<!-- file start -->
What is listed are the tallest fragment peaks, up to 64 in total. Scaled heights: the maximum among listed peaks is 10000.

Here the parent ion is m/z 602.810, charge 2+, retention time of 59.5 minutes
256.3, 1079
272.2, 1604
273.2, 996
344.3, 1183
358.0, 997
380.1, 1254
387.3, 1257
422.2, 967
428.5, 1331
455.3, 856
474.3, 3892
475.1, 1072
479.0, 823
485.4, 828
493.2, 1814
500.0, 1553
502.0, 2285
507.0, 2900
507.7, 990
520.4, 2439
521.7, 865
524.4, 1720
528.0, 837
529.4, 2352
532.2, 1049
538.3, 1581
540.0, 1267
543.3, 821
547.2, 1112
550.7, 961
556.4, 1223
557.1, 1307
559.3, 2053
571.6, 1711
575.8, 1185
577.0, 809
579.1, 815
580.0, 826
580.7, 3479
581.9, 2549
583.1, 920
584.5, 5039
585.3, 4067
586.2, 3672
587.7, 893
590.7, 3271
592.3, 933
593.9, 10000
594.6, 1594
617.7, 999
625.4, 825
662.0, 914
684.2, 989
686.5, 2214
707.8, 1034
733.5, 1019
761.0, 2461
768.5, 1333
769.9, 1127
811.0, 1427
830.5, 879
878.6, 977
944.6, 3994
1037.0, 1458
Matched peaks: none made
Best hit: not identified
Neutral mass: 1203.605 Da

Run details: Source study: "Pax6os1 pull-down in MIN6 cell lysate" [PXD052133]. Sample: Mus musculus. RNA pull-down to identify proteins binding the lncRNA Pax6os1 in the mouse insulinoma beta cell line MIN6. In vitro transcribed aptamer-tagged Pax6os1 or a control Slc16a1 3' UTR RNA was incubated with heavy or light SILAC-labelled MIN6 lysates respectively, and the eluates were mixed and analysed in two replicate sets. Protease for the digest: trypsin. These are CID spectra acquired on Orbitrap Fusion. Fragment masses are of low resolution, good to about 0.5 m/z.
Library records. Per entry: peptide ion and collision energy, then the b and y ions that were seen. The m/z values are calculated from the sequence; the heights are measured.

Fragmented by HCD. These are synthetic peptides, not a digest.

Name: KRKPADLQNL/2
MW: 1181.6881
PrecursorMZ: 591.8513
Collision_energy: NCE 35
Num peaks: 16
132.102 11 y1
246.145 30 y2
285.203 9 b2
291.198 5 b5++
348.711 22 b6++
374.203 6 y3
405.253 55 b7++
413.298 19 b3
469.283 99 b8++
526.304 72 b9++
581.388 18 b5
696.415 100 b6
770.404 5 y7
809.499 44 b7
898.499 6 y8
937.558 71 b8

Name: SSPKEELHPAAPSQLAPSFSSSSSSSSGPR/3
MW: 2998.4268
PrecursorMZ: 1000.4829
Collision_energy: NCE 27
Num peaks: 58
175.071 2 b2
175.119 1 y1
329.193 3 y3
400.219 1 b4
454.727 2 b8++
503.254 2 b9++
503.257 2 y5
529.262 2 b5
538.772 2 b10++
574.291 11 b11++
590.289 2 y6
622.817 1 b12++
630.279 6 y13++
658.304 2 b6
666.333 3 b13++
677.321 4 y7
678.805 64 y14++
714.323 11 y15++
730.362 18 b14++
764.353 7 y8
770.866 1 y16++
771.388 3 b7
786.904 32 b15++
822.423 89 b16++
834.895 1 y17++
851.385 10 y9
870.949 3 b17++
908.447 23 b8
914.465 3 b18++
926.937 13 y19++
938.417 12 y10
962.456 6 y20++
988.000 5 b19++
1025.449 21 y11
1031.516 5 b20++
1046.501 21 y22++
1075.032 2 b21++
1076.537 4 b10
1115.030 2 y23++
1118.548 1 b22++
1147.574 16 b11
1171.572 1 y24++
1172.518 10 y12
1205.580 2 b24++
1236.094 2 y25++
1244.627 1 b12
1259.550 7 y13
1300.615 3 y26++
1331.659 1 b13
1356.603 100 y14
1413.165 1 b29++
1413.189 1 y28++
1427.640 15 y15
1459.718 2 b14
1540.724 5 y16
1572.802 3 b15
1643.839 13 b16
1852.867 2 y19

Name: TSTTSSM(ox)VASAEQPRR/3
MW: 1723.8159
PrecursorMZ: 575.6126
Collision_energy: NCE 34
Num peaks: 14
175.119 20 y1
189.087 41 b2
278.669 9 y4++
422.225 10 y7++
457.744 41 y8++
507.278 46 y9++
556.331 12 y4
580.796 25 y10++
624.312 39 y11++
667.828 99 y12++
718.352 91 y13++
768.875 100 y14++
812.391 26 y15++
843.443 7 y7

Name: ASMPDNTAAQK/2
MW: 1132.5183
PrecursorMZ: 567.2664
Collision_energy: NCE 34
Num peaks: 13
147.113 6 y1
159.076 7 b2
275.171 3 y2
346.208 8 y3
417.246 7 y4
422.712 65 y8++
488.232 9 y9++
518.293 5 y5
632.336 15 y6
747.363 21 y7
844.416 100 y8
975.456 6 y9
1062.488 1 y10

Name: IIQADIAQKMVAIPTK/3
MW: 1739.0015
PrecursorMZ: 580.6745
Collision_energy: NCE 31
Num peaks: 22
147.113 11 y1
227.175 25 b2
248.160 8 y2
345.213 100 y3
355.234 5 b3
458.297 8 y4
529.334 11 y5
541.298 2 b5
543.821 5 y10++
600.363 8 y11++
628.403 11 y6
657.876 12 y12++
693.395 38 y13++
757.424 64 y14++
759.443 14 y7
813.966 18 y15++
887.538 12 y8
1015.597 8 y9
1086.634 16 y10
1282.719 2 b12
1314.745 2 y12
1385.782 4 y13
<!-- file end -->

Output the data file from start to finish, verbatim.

What is listed are the tallest fragment peaks, up to 64 in total. Scaled heights: the maximum among listed peaks is 10000.

Here the parent ion is m/z 602.810, charge 2+, retention time of 59.5 minutes
256.3, 1079
272.2, 1604
273.2, 996
344.3, 1183
358.0, 997
380.1, 1254
387.3, 1257
422.2, 967
428.5, 1331
455.3, 856
474.3, 3892
475.1, 1072
479.0, 823
485.4, 828
493.2, 1814
500.0, 1553
502.0, 2285
507.0, 2900
507.7, 990
520.4, 2439
521.7, 865
524.4, 1720
528.0, 837
529.4, 2352
532.2, 1049
538.3, 1581
540.0, 1267
543.3, 821
547.2, 1112
550.7, 961
556.4, 1223
557.1, 1307
559.3, 2053
571.6, 1711
575.8, 1185
577.0, 809
579.1, 815
580.0, 826
580.7, 3479
581.9, 2549
583.1, 920
584.5, 5039
585.3, 4067
586.2, 3672
587.7, 893
590.7, 3271
592.3, 933
593.9, 10000
594.6, 1594
617.7, 999
625.4, 825
662.0, 914
684.2, 989
686.5, 2214
707.8, 1034
733.5, 1019
761.0, 2461
768.5, 1333
769.9, 1127
811.0, 1427
830.5, 879
878.6, 977
944.6, 3994
1037.0, 1458
Matched peaks: none made
Best hit: not identified
Neutral mass: 1203.605 Da

Run details: Source study: "Pax6os1 pull-down in MIN6 cell lysate" [PXD052133]. Sample: Mus musculus. RNA pull-down to identify proteins binding the lncRNA Pax6os1 in the mouse insulinoma beta cell line MIN6. In vitro transcribed aptamer-tagged Pax6os1 or a control Slc16a1 3' UTR RNA was incubated with heavy or light SILAC-labelled MIN6 lysates respectively, and the eluates were mixed and analysed in two replicate sets. Protease for the digest: trypsin. These are CID spectra acquired on Orbitrap Fusion. Fragment masses are of low resolution, good to about 0.5 m/z.
Library records. Per entry: peptide ion and collision energy, then the b and y ions that were seen. The m/z values are calculated from the sequence; the heights are measured.

Fragmented by HCD. These are synthetic peptides, not a digest.

Name: KRKPADLQNL/2
MW: 1181.6881
PrecursorMZ: 591.8513
Collision_energy: NCE 35
Num peaks: 16
132.102 11 y1
246.145 30 y2
285.203 9 b2
291.198 5 b5++
348.711 22 b6++
374.203 6 y3
405.253 55 b7++
413.298 19 b3
469.283 99 b8++
526.304 72 b9++
581.388 18 b5
696.415 100 b6
770.404 5 y7
809.499 44 b7
898.499 6 y8
937.558 71 b8

Name: SSPKEELHPAAPSQLAPSFSSSSSSSSGPR/3
MW: 2998.4268
PrecursorMZ: 1000.4829
Collision_energy: NCE 27
Num peaks: 58
175.071 2 b2
175.119 1 y1
329.193 3 y3
400.219 1 b4
454.727 2 b8++
503.254 2 b9++
503.257 2 y5
529.262 2 b5
538.772 2 b10++
574.291 11 b11++
590.289 2 y6
622.817 1 b12++
630.279 6 y13++
658.304 2 b6
666.333 3 b13++
677.321 4 y7
678.805 64 y14++
714.323 11 y15++
730.362 18 b14++
764.353 7 y8
770.866 1 y16++
771.388 3 b7
786.904 32 b15++
822.423 89 b16++
834.895 1 y17++
851.385 10 y9
870.949 3 b17++
908.447 23 b8
914.465 3 b18++
926.937 13 y19++
938.417 12 y10
962.456 6 y20++
988.000 5 b19++
1025.449 21 y11
1031.516 5 b20++
1046.501 21 y22++
1075.032 2 b21++
1076.537 4 b10
1115.030 2 y23++
1118.548 1 b22++
1147.574 16 b11
1171.572 1 y24++
1172.518 10 y12
1205.580 2 b24++
1236.094 2 y25++
1244.627 1 b12
1259.550 7 y13
1300.615 3 y26++
1331.659 1 b13
1356.603 100 y14
1413.165 1 b29++
1413.189 1 y28++
1427.640 15 y15
1459.718 2 b14
1540.724 5 y16
1572.802 3 b15
1643.839 13 b16
1852.867 2 y19

Name: TSTTSSM(ox)VASAEQPRR/3
MW: 1723.8159
PrecursorMZ: 575.6126
Collision_energy: NCE 34
Num peaks: 14
175.119 20 y1
189.087 41 b2
278.669 9 y4++
422.225 10 y7++
457.744 41 y8++
507.278 46 y9++
556.331 12 y4
580.796 25 y10++
624.312 39 y11++
667.828 99 y12++
718.352 91 y13++
768.875 100 y14++
812.391 26 y15++
843.443 7 y7

Name: ASMPDNTAAQK/2
MW: 1132.5183
PrecursorMZ: 567.2664
Collision_energy: NCE 34
Num peaks: 13
147.113 6 y1
159.076 7 b2
275.171 3 y2
346.208 8 y3
417.246 7 y4
422.712 65 y8++
488.232 9 y9++
518.293 5 y5
632.336 15 y6
747.363 21 y7
844.416 100 y8
975.456 6 y9
1062.488 1 y10

Name: IIQADIAQKMVAIPTK/3
MW: 1739.0015
PrecursorMZ: 580.6745
Collision_energy: NCE 31
Num peaks: 22
147.113 11 y1
227.175 25 b2
248.160 8 y2
345.213 100 y3
355.234 5 b3
458.297 8 y4
529.334 11 y5
541.298 2 b5
543.821 5 y10++
600.363 8 y11++
628.403 11 y6
657.876 12 y12++
693.395 38 y13++
757.424 64 y14++
759.443 14 y7
813.966 18 y15++
887.538 12 y8
1015.597 8 y9
1086.634 16 y10
1282.719 2 b12
1314.745 2 y12
1385.782 4 y13